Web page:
a person who amuses others by tricks, jokes, odd gestures and postures, etc.
a person given to coarse or undignified joking.

Origin of buffoon

1540–50; earlier buffon < French < Italian buffone, equivalent to buff- (expressive base; compare buffa puff of breath, buffare to puff, puff up one's checks) + -one agent suffix ≪ Latin -ō, accusative -ōnem
Related formsbuf·foon·er·y [buh-foo-nuh-ree] /bəˈfu nə ri/, nounbuf·foon·ish, adjective

Synonyms for buffoon

1. jester, clown, fool. 2. boor.
Dictionary.com Unabridged Based on the Random House Unabridged Dictionary, © Random House, Inc. 2019

Examples from the Web for buffoonery

Contemporary Examples of buffoonery

Historical Examples of buffoonery

  • It was cruel that his extreme unhappiness should have in it something of buffoonery.

    The Moon and Sixpence

    W. Somerset Maugham

  • As late as 1783 the buffoonery of this kind of exhibition continued.

    The Standard Oratorios

    George P. Upton

  • O'Mally, for all his buffoonery, was a keen one to read a face.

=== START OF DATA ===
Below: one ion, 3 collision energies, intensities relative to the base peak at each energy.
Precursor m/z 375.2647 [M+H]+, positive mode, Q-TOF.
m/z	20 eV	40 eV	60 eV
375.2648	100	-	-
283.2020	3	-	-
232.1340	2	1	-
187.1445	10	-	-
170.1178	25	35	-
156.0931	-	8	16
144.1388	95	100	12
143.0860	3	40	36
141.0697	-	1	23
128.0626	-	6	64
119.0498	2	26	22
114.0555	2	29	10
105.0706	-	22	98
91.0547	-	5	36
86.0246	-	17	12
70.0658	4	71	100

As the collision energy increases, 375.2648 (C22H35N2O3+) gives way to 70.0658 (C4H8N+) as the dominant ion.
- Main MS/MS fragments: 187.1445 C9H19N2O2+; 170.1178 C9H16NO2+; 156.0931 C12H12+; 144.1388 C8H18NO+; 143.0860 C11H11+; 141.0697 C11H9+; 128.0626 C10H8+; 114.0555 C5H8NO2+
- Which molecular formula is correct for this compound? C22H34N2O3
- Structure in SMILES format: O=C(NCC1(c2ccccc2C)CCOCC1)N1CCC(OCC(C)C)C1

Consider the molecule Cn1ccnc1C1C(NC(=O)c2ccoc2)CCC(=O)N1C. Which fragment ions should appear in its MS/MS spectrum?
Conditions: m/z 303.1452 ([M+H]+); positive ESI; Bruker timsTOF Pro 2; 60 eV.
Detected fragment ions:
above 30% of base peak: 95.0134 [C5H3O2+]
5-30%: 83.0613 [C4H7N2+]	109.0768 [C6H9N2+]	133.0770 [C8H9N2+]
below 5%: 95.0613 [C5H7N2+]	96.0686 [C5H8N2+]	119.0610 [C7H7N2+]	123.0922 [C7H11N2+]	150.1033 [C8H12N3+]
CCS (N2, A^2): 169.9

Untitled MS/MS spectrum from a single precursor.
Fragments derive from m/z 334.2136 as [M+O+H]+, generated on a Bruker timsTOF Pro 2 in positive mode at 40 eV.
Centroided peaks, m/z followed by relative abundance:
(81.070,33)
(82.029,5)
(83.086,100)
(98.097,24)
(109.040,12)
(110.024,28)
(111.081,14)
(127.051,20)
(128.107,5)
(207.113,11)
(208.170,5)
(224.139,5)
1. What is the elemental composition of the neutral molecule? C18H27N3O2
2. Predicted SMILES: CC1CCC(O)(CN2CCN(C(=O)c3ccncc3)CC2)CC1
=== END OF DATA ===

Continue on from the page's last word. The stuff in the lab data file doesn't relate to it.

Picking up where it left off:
The Lure of the Mask

    Harold MacGrath

  • One of the eye-witnesses said to us: 'We thought that this was part of the buffoonery.'

  • This is not a criticism of the phallus on grounds of obscenity, but on grounds of buffoonery.


    William Graham Sumner

British Dictionary definitions for buffoonery



a person who amuses others by ridiculous or odd behaviour, jokes, etc
a foolish person
Derived Formsbuffoonery, noun

Word Origin for buffoon

C16: from French bouffon, from Italian buffone, from Medieval Latin būfō, from Latin: toad
Collins English Dictionary - Complete & Unabridged 2012 Digital Edition © William Collins Sons & Co. Ltd. 1979, 1986 © HarperCollins Publishers 1998, 2000, 2003, 2005, 2006, 2007, 2009, 2012

Word Origin and History for buffoonery

1620s; see buffoon + -ery.



1540s, "type of pantomime dance;" 1580s, "clown," from Middle French bouffon (16c.), from Italian buffone "jester," from buffa "joke, jest, pleasantry," from buffare "to puff out the cheeks," a comic gesture, of echoic origin. Also cf. -oon.

Online Etymology Dictionary, © 2010 Douglas Harper